by Emily Reuben
OneShot started out as a free RPG Maker title made in 2003. As the original version was expanded on for the 2014 Indie Game Maker competition, new content was added with character designs, story and graphics all receiving a substantial update. The extended, final edition has just released on Steam for $9.99. If you want the full impact of this gem, stop reading now and buy it. The less you know about it, the better. All you need to know is that this game will delight you with its inventive mechanics, lovable characters and immersive soundtrack. If you have 3-4 hours you can devote to a genuinely touching gaming experience, do yourself a favor and add OneShot to your Steam library.
It’s daylight saving time
…as the title implies, you only have one shot…
Niko, a child with cat-like qualities wakes to find himself in a decaying world that is not his own. After finding a large lightbulb that glows when he holds it, he is quickly recognized by the denizens of the land as their long-awaited messiah. Almost immediately, Niko is tasked with saving the world by delivering the light bulb, termed by the people as “the Sun”, to a distant tower to restore light to a world that lives in chaos, disarray and darkness.
The player’s role in OneShot is a bit different from the traditional RPG. While the player controls the protagonist, the player and Niko are two separate entities in the game world. The player functions instead as a spiritual guide, recognized as a god by the inhabitants of the dying world, responsible for helping Niko save the world and find a way back home. Careful what you do though; as the title implies, you only have one shot, and the choices you make have consequences that affect not only Niko, but the whole world.
Puzzle me this
The gameplay revolves around solving puzzles to advance through the three environments that encompass the game world. Mechanically similar to other adventure titles like the indie horror game Fran Bow, the player must utilize various items found throughout the world to solve puzzles of varying difficulty. Often times, the player is given little direction concerning which items are necessary for the task at hand or which items must be combined, which can lead to a bit of aimless wandering in order to mull over the possibilities. However, this is by no means a difficult game. While some of the puzzles may cause temporary confusion, all have clues hidden within dialogue, text or images.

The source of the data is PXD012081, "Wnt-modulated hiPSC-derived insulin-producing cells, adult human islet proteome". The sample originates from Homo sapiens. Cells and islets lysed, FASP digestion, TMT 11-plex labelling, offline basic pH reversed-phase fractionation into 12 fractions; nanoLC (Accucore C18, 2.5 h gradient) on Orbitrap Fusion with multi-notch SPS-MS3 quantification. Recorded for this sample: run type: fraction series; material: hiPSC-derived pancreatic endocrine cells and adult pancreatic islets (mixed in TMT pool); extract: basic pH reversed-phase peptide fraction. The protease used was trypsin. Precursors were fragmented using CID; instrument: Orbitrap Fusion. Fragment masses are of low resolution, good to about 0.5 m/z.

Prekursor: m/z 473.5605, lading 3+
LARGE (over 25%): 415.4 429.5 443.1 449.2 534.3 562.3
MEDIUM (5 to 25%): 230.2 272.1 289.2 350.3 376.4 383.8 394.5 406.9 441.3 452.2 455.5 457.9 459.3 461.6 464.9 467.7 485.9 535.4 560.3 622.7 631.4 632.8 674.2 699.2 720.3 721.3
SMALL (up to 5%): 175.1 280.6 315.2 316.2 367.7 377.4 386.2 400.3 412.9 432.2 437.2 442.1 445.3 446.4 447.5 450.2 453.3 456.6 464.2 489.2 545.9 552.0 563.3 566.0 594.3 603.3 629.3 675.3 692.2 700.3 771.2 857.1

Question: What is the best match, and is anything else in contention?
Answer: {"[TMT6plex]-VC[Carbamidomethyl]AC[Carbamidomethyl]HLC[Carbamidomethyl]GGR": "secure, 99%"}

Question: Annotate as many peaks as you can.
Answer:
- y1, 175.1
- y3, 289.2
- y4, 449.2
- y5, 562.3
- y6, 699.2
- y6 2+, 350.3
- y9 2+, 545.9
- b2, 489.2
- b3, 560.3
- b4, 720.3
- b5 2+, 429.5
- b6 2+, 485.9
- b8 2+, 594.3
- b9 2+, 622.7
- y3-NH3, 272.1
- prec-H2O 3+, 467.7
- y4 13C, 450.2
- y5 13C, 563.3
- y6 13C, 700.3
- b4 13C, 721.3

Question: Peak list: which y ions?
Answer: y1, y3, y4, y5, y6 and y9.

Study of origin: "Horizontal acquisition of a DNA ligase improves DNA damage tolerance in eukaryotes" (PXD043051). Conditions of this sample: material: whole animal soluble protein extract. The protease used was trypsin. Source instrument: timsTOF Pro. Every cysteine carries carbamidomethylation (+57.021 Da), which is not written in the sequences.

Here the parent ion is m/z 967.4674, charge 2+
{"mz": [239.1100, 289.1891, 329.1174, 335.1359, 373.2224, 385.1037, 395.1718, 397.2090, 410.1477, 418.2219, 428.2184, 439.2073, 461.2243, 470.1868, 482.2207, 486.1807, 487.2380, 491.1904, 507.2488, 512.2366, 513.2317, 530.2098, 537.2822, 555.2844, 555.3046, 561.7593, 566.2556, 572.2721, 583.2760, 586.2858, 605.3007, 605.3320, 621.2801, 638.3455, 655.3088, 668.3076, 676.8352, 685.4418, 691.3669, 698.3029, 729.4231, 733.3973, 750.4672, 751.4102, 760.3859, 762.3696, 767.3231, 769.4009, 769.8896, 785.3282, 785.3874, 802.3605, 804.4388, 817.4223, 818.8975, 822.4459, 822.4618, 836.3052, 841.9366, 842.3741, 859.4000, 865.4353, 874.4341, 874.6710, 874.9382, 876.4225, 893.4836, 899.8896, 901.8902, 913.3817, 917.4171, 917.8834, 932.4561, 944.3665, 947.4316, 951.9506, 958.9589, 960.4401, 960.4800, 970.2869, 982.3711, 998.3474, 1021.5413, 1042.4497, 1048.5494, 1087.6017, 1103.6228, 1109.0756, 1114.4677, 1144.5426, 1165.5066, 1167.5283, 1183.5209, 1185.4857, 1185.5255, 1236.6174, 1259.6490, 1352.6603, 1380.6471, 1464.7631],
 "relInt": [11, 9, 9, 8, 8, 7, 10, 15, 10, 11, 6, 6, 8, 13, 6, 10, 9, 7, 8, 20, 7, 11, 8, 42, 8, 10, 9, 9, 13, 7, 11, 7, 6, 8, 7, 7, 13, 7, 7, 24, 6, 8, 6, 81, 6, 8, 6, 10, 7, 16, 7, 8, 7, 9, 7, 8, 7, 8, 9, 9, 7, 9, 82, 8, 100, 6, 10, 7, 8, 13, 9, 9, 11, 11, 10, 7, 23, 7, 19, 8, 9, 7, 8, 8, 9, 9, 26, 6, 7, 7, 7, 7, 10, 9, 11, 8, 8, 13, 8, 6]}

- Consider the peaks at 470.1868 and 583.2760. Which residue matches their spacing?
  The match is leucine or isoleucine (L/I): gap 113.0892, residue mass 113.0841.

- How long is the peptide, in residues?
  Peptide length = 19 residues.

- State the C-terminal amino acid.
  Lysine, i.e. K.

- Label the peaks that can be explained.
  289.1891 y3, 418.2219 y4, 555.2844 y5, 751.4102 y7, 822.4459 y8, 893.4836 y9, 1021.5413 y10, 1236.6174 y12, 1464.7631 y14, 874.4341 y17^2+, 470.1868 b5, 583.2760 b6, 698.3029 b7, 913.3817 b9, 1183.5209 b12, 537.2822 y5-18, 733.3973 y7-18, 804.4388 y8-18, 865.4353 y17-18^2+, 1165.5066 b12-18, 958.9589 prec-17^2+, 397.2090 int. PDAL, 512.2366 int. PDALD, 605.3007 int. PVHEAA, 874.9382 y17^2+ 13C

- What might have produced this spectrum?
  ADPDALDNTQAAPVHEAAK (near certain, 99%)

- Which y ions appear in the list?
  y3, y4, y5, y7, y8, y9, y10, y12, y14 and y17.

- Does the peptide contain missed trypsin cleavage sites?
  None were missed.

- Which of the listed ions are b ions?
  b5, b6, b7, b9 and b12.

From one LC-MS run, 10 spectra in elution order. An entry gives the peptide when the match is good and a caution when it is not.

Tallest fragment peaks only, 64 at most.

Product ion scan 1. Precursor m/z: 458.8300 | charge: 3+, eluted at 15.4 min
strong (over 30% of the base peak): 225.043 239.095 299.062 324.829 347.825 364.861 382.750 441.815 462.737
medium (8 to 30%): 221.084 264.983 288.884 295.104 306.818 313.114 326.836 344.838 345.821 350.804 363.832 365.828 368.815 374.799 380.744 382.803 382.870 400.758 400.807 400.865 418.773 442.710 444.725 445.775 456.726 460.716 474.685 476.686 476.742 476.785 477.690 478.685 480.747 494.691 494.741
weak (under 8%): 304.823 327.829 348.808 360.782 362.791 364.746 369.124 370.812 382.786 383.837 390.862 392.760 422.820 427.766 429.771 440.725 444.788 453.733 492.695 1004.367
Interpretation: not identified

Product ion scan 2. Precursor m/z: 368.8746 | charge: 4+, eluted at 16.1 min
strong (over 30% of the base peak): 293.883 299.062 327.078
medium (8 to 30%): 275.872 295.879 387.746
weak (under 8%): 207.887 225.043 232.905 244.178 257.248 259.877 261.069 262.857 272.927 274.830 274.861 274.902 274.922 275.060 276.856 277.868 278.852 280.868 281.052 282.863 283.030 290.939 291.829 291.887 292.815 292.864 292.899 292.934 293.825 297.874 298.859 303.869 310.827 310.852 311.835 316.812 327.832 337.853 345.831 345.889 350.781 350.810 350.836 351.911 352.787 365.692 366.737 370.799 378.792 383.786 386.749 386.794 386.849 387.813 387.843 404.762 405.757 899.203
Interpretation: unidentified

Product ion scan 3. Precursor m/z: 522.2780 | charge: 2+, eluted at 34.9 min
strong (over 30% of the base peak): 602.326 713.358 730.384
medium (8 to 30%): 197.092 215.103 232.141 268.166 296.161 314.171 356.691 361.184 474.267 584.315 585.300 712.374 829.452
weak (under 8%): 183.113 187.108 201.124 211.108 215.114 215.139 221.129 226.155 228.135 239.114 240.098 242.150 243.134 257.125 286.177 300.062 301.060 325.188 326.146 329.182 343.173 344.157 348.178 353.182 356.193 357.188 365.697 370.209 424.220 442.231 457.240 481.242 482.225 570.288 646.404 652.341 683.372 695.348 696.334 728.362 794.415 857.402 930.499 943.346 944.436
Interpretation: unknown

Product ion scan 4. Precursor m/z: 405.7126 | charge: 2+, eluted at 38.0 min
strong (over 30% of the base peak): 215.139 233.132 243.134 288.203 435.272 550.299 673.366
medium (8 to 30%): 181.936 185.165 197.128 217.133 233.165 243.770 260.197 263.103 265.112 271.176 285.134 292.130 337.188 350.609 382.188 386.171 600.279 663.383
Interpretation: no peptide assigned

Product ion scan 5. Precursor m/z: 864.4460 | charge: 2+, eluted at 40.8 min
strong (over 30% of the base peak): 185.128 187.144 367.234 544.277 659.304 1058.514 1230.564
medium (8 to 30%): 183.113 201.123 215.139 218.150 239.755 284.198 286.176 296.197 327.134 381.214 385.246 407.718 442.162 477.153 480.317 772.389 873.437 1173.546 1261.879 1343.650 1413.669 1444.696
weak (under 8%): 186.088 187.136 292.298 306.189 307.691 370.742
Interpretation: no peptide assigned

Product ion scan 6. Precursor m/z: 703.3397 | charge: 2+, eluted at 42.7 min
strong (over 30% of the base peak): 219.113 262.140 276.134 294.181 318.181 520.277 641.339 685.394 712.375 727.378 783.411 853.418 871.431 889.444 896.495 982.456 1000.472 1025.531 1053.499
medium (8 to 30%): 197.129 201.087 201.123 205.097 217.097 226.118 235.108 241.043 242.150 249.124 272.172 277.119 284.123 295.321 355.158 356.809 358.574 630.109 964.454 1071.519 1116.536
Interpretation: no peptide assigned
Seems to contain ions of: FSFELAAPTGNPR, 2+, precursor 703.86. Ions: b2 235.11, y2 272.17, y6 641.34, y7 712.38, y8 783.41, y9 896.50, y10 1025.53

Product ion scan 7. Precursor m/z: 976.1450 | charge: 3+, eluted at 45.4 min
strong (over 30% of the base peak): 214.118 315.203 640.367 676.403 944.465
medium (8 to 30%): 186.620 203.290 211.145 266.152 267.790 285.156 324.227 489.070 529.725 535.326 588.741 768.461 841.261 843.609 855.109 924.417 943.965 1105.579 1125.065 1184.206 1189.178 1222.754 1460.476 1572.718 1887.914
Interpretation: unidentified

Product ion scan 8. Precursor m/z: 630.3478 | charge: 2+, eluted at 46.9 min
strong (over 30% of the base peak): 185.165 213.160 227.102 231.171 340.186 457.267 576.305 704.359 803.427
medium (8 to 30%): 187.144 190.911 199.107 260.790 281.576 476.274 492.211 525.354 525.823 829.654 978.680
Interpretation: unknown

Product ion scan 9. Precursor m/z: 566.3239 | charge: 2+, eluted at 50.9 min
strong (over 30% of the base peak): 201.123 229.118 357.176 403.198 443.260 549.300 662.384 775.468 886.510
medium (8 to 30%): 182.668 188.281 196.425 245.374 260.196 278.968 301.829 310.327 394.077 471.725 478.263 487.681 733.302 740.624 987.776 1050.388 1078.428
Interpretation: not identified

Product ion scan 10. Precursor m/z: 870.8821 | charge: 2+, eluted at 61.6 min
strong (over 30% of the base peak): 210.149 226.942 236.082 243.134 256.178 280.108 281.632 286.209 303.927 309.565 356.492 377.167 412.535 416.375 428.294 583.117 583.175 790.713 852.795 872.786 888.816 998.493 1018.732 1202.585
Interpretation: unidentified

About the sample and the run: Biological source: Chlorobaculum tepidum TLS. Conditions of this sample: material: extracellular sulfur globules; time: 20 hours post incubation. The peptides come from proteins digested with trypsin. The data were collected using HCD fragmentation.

The draw for this particular game is not the difficulty of the puzzles, but rather the unconventional means of finding the solution. Because OneShot does not limit itself to genre conventions, it delivers gameplay unlike almost any other RPG title on the market today.
A few scant blemishes
OneShot feels like it suffers from wasted potential.
On the whole, this game is incredible, but there are a few minor issues that break the immersion. The biggest issue is the lag that is experienced throughout the busier areas in the game. In areas where a lot of NPCs are moving or where particle effects are heavy, Niko’s movement slows to a crawl with the walking animation stuttering. This only occurred in two of the games many areas, so this did not greatly hinder progression; it just served as a temporary annoyance. For a game that has such simple graphics that use very little processing power, this should not be an issue.
Another minor annoyance was the reliance on backtracking. Necessary items are scattered throughout the three areas Niko must traverse through. These areas are universally small in scope, yet that only goes so far to remedy the problem of traveling familiar trails to open a box or to deliver an item. At times, it seems that backtracking was used to pad out the already short playtime of the game.
The game does such a good job of making you care about Niko, that the end of the game feels like it comes too soon. This is not an issue of pacing, but instead one of wanting more. I suppose that the best games really do end leaving the player wanting extra content, so in that respect, OneShot is one of the best. However, I found that the short playtime left me feeling that I hadn’t had enough time to really bond with the colorful characters and environments. Arguably, OneShot’s greatest strength is the interaction between characters, but Niko is the only character that the player gets to spend time with. Without other prolonged, meaningful interactions, OneShot feels like it suffers from wasted potential.
Gamers who enjoyed the emotional impact and gripping narrative of Undertale are sure to love OneShot as well. With unique character design, mechanics and plenty of fourth wall breaking, OneShot demonstrates that even a short game can be as impactful as any big budget release. For those looking for a short experience devoid of combat or tired genre tropes, OneShot offers a delightful adventure with plenty of engaging puzzles along the way.